# Famous Figures and Diagrams in Economics

## Edited by Mark Blaug and Peter Lloyd

### Monograph Book

- Published in print:
- 29 Oct 2010

- ISBN:
- 9781848441606

- eISBN:
- 9781849806466

- Pages:
- 488

- Famous Figures and Diagrams in Economics
- Copyright
- Contents
- Figures
- Contributors
- Acknowledgements
- Introduction
- Basic Tools of Demand and Supply Curve Analysis
- Chapter 1: Marshallian Cross Diagrams
- Chapter 2: The Stability of Equilibrium
- Chapter 3: Indifference Curves and Isoquants
- Chapter 4: The Elasticity of Substitution
- Chapter 5: Substitution and Income Effects
- Chapter 6: Engel Curves
- Chapter 7: Homothetic Production and Utility Functions
- Chapter 8: Long-run and Short-run Cost Curves
- Chapter 9: The Product Exhaustion Theorem
- Chapter 10: Classification of Technical Change
- Chapter 11: Nash Equilibrium
- Welfare Economics
- Chapter 12: Consumer Surplus
- Chapter 13: The Harberger Triangle
- Chapter 14: Community Indifference Curves and the Scitovsky ‘Paradox’
- Chapter 15: The Taxation of External Costs
- Chapter 16: Monopoly and Price Discrimination
- Chapter 17: Duopoly Reaction Curves
- Chapter 18: Monopolistic Competition
- Chapter 19: Kinked Demand Curves
- Special Markets and Topics
- Chapter 20: Backward-bending Labour Supply Curves
- Chapter 21: Location Theory: The Contributions of von Thünen and Lösch
- Chapter 22: Hotelling’s Model of Spatial Competition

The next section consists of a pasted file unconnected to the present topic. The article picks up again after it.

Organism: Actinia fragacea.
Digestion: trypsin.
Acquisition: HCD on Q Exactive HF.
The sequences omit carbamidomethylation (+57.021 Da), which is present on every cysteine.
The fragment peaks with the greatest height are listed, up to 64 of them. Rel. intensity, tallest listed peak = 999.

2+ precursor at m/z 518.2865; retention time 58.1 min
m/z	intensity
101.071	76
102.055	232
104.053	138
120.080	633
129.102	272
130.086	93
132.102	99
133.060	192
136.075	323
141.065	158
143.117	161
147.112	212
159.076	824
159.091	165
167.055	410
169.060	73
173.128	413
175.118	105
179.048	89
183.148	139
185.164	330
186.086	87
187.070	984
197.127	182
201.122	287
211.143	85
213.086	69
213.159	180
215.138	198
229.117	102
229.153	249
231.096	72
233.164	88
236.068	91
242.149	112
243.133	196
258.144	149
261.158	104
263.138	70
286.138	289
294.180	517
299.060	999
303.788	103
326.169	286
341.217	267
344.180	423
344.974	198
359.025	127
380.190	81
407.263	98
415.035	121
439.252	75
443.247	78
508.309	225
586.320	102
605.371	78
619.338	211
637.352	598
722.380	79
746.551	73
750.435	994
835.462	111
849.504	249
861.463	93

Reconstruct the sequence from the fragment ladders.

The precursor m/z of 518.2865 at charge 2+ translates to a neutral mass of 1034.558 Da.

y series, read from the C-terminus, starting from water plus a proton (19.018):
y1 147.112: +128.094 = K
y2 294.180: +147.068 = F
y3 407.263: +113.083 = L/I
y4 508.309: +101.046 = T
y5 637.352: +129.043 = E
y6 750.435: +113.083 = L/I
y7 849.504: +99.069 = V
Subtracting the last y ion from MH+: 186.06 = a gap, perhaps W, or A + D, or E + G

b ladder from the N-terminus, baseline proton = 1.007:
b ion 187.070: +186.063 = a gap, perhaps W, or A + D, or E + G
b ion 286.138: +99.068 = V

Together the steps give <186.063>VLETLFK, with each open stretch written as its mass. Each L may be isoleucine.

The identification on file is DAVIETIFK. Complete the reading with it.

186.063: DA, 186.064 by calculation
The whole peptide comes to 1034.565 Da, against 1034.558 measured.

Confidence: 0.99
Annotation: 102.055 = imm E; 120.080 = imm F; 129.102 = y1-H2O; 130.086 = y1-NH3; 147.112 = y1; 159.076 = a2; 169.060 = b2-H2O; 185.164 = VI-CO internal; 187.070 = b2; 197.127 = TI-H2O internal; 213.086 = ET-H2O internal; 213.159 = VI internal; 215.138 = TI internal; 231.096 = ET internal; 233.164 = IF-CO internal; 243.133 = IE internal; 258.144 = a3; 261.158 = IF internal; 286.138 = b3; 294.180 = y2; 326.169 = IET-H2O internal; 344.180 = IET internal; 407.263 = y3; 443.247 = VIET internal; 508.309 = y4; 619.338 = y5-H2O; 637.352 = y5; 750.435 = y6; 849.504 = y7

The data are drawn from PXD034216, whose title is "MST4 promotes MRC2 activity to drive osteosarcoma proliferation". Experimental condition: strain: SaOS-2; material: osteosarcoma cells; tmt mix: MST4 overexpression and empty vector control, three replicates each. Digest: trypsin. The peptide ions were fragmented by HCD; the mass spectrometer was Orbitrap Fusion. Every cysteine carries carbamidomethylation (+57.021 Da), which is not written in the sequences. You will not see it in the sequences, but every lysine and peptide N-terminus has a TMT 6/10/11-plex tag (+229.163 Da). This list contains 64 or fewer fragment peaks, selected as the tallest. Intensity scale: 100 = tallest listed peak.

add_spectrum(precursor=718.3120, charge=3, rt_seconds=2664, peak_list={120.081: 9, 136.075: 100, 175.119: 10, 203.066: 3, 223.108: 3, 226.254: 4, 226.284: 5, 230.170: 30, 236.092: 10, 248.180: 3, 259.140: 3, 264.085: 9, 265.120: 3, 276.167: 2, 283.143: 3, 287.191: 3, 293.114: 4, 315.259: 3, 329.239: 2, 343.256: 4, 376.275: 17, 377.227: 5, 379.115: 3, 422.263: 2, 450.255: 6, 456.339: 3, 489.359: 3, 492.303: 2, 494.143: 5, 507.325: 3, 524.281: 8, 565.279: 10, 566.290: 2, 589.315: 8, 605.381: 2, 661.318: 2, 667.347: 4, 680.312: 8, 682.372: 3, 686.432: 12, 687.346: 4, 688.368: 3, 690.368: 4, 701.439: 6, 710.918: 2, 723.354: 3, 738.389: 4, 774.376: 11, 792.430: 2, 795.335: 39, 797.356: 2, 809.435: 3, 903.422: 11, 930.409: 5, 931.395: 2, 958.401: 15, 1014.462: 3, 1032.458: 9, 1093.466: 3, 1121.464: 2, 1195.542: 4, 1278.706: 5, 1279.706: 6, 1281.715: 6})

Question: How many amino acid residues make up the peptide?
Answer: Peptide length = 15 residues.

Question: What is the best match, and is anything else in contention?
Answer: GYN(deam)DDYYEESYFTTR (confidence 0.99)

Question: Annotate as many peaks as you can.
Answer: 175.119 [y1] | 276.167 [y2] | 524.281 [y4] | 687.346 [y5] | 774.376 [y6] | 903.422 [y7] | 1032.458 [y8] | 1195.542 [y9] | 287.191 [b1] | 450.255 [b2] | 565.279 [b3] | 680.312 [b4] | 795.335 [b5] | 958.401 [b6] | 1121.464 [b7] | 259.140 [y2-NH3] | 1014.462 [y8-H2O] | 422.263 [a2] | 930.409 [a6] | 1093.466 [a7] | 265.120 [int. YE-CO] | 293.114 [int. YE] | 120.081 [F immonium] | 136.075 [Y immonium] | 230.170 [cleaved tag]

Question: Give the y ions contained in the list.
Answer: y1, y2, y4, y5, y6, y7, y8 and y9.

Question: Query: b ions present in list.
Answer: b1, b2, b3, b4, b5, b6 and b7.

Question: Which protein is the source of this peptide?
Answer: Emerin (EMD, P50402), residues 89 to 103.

- Chapter 23: Cobweb Diagrams
- Chapter 24: Reswitching and Reversing in Capital Theory
- Chapter 25: The Markowitz Mean-variance Diagram
- Chapter 26: Rent-seeking Diagrams
- Chapter 27: The Logistic Growth Curve
- Chapter 28: Graph Theory and Networks
- Basic Tools of General Equilibrium Analysis
- Chapter 29: Circular Flow Diagrams
- Chapter 30: The Unit Simplex
- Chapter 31: The Edgeworth Box
- Chapter 32: The Role of Numbers in Competition
- Chapter 33: Production Possibility Frontiers
- Chapter 34: The Utility-Possibility Frontier
- Chapter 35: The Factor Price Frontier
- Chapter 36: Pareto Efficiency
- Chapter 37: The Phase Diagram Technique for Analyzing the Stability of Multiple-market Equilibrium
- Chapter 38: The Theory of Second Best and Third Best
- Open Economies
- Chapter 39: The Offer Curve
- Chapter 40: The Stolper-Samuelson Box
- Chapter 41: The Lerner Diagram
- Chapter 42: The Trade Theory Diagram
- Chapter 43: The Four-quadrant Diagram for the Two-sector Heckscher-Ohlin Model
- Chapter 44: The Integrated World Equilibrium Diagram
- Chapter 45: The Optimal Tariff
- Macroeconomic Analysis and Stabilisation
- Chapter 46: Keynesian Income Determination Diagrams
- Chapter 47: The IS-LM Diagram
- Chapter 48: The Fleming-Mundell Diagram
- Chapter 49: The Aggregate Demand Aggregate Supply Diagram
- Chapter 50: The Phillips Curve
- Chapter 51: The UV or Beveridge Curve
- Chapter 52: The Demand Curve for Money
- Chapter 53: Non-neutrality of Money
- Chapter 54: The Laffer Curve
- Growth, Income Distribution and Other Topics
- Chapter 55: Intertemporal Utility Maximization – the Fisher Diagram
- Chapter 56: The Diagrams of the Solow-Swan Growth Model
- Chapter 57: The Lorenz Curve
- Chapter 58: Kuznets Curves
- Index

# Chapter 23: Cobweb Diagrams

#### Marc Nerlove

### Monograph Chapter

- Published in print:
- 29 Oct 2010

- Category:
- Monograph Chapter

- Pages:
- (7 total)

## Extract